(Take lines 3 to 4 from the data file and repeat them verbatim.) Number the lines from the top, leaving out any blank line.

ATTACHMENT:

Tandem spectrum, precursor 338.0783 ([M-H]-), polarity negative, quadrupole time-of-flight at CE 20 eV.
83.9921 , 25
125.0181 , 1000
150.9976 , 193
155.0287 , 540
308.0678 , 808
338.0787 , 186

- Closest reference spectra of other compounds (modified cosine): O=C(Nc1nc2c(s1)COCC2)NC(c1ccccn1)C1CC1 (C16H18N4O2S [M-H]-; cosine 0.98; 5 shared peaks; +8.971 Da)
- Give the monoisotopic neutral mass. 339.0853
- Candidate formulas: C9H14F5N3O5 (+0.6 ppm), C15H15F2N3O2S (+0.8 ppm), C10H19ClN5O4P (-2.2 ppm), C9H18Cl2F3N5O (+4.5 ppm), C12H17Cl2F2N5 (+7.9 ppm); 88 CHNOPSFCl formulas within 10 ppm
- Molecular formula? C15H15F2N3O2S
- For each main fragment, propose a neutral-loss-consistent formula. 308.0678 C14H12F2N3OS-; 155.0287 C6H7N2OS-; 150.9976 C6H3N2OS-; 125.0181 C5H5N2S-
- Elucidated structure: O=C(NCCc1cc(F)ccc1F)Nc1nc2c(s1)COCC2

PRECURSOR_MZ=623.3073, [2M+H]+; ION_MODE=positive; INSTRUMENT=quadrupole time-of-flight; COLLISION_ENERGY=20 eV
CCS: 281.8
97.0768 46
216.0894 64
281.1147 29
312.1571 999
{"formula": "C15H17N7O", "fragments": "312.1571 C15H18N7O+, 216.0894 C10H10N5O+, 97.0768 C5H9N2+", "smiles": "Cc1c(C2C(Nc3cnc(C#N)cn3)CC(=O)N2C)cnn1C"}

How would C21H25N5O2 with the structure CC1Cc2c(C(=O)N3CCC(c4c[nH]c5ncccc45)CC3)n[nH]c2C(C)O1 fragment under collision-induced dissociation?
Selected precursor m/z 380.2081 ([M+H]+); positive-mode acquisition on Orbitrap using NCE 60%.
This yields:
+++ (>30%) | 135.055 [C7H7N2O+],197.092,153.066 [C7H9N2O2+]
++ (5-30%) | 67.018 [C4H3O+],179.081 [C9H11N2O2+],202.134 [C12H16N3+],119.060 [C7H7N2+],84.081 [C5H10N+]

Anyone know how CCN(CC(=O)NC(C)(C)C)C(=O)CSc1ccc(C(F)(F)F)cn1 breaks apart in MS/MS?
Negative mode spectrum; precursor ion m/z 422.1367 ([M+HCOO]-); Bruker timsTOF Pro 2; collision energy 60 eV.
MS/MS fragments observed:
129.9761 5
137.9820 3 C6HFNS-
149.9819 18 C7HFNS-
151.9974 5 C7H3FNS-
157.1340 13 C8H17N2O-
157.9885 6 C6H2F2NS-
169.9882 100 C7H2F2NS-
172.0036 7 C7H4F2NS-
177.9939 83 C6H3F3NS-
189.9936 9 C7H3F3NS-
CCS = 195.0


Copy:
125.0181 , 1000
150.9976 , 193